GL: Regarding the furloughs, you know, can you tell me a little bit about your conversation with your employees? You know, the rationale behind that? You know.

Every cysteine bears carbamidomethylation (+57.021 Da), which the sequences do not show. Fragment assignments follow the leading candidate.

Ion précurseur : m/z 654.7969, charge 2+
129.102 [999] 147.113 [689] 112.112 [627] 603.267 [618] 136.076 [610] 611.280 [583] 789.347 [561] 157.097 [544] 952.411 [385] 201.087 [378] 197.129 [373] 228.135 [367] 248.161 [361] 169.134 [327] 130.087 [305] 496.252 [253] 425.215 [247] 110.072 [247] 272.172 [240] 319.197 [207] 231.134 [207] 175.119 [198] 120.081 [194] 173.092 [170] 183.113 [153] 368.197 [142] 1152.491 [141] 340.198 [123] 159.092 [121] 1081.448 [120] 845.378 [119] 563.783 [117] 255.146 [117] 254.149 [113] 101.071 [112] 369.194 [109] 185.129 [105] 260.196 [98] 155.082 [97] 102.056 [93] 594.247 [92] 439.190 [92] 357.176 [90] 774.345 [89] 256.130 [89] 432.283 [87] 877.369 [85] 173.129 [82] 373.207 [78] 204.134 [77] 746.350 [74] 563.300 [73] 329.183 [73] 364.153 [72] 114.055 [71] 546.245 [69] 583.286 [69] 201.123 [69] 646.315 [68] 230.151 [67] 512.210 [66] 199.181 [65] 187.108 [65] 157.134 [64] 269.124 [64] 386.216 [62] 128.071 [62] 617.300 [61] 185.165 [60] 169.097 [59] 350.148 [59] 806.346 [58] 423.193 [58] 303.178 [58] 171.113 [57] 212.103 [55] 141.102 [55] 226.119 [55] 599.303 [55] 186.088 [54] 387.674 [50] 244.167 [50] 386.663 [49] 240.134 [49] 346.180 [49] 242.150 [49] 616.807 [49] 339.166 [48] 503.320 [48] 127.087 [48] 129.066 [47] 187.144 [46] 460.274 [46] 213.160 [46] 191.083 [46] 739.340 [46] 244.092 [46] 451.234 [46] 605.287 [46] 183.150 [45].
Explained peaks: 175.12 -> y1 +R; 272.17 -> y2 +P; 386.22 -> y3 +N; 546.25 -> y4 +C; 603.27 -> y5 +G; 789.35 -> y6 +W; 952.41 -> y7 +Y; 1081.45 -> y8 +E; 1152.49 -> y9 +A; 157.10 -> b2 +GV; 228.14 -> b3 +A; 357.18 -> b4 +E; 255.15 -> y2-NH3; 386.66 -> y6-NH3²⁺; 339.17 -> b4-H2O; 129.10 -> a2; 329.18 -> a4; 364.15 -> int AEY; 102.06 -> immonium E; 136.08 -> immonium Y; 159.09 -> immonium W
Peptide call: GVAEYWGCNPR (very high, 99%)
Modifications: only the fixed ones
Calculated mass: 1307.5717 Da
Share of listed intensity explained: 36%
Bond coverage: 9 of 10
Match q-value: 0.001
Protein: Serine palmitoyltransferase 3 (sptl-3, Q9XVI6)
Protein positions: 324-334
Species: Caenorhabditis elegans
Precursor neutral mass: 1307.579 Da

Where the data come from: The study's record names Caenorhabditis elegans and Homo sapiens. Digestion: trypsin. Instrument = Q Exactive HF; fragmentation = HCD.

MB: Sure, at that point, I had five staff who did roughly the same job. They have different specialty areas, but they were all equal in terms of position descriptions. Our goal initially, when we went into and they said we had to do furloughs, was to furlough everyone for a limited amount of time. And so and sort of rotate those, so we still had people on staff the whole time. We had a whole plan. And then they came down and said, no you can't do that. It's an all or nothing. And so then it was figuring out, okay, how many people do I need to be minimally functional. And we ended up basing it in my area, all things being equal on longevity, in the position was how we went down to in some of our 00:34:00areas. The other factor that we really tried to look at is, whose area was specialized enough that it couldn't be covered by someone else, or that we couldn't train someone because if you remember when furloughs went down, we had about a week's notice. So to try to learn someone else's job in a week. So I was able to keep two staff members on one person responsible for Fraternity and Sorority Life. And then again, took on a couple other people's responsibilities and one person who kind of was in charge of our student involvement area and volunteerism, but again, took on Titan Nights and a lot of other responsibilities. We also did some position shifting. It really hit that point, my sole goal became how do I protect my, I shouldn't say my sole goal, one of my lead with my heart goals was how do I protect my team? And so over the summer, I took on the supervision of the Fox in Fond du Lac Student Life coordinators. And there, we made the decision that one of my Oshkosh campus staff would go 00:35:00halftime to Fond Du Lac instead of filling that position. So that, again, trying to, so that if it came down to, again, declaring people essential or not essential, we were going to have as many things on our plate that that made us feel full. And so we did some transition in that area. Also, I was asked if one of my staff could serve as a disease investigator and contact tracer. Initially, the request was made, can we have her halftime for three weeks? And in the end, she went full time, and I still don't have our back. And so we were down, even post furloughs, I was down a staff member and a half. And then a third staff member resigned in the middle of that, and we didn't fill that position for a semester. And I took on that responsibility. So we tried to be as fiscally responsible as we could for the sake of the university while still trying to 00:36:00keep things going. But what it meant was, everybody was doing their job and someone else's.